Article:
Mr. Justice Dowling would have the goodness to re-peruse his notes of the trial in this case.

Mr. Justice Dowling accordingly read over the evidence of witnesses on both sides, concluding with a succinct summary of his own lucid and impartial charge to the seven military commissioned officers, who sat in the capacity of a Jury upon that occasion.  After the learned Judge had concluded,

Mr. Wentworth rose.  As a preliminary matter, he would first recal [sic] to the recollection of Mr. Justice Dowling, that on the trial it was the Australian of the 27th of January last only had been given in to the Jury, whereas the paragraph selected from that publication, and which formed the ground of the trial was part, and but a very small part only indeed of the leading article, which was itself a continuation of the same subject headed Sudds and Thomson, which had already appeared in two antecedent publications: consequently the three articles, being essays following one upon another in a natural order, should have gone to the Jury together, in order that the Jury might have formed a proper judgment of the nature and defect of a part, from the context, or a comprehension of the whole.  Mr. Justice Dowling did not exactly recollect this fact; nor could he prove if it were, or were not as stated by Mr. Wentworth, as nothing of the kind appeared amongst his notes.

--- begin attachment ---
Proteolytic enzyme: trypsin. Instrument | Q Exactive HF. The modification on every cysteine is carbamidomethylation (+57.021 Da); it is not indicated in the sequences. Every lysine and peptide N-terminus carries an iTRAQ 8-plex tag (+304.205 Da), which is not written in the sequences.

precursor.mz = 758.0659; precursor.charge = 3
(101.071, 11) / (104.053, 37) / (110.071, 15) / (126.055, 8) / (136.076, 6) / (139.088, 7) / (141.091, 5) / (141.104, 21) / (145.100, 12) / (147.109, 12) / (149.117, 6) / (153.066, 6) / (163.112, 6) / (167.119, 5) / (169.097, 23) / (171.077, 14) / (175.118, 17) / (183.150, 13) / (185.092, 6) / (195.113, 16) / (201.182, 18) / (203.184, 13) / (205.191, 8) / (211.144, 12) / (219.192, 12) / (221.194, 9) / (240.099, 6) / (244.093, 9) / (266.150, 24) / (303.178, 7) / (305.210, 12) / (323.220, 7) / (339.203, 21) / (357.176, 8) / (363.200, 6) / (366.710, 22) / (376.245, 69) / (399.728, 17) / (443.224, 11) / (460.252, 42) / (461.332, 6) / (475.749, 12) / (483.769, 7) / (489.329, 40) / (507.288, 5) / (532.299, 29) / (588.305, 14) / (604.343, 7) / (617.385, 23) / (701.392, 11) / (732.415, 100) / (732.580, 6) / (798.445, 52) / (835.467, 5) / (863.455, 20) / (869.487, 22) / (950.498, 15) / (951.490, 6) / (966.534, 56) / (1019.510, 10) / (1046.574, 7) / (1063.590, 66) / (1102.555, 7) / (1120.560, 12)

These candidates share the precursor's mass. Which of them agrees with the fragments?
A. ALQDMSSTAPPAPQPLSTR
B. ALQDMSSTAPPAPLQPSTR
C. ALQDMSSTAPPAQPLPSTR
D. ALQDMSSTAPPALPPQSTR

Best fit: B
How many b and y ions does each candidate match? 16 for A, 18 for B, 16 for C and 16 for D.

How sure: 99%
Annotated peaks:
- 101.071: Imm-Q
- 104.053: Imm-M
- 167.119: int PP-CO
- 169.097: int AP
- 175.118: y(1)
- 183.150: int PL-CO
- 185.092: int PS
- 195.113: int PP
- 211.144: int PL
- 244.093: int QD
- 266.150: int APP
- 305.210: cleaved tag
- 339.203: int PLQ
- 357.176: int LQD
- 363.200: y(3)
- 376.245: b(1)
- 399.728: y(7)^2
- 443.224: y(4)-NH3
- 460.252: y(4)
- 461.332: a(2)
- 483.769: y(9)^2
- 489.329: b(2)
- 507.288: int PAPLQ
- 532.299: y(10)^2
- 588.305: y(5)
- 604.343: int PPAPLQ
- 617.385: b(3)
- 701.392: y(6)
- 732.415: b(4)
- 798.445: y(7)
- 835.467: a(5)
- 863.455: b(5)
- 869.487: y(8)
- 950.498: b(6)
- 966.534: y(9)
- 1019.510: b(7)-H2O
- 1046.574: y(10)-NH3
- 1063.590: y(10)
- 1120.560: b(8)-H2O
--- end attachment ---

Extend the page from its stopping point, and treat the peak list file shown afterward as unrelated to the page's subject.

Mr. Wentworth then went on to resume the objections formerly raised by him as to the whole array of the Jury.  Once before he (the learned Gentlemen) had made objections pretty similar in their tendency, which at that time the Court did not deem tenable.  He (the learned Counsel) was glad to have again an opportunity of discussing the matter in an argumentative way, as he apprehended the Court had so ruled without sufficient consideration; and had another member not been added to the Judicial Bench of that Court, he felt there were circumstances in this case to warrant the Judges, who formerly acted, as described in the case Rex v. Wardell, in a departure from their former principle.  The present Act of Parliament referring to this Colony, differed in certain points from the Act which then was in existence.  From the fourth clause of the present Act, which prescribes the mode of trial in all issues of fact, the word Jury so distinctly set forth in the fifth section of that which preceded it, is omitted: and this (the learned Counsel) contended, was a most important omission, for if the seven officers so sitting were not a Jury, then according to statutable form and principle, should they have become associated in what was called their verdict with the Judge, as in civil actions, where two Assessors are conjoined with the Judge.  Ergo, if not a Jury, they could be liable to no challenge as allowed at Common Law, nor could the constitution of Juries in this country be assimilated to those in England.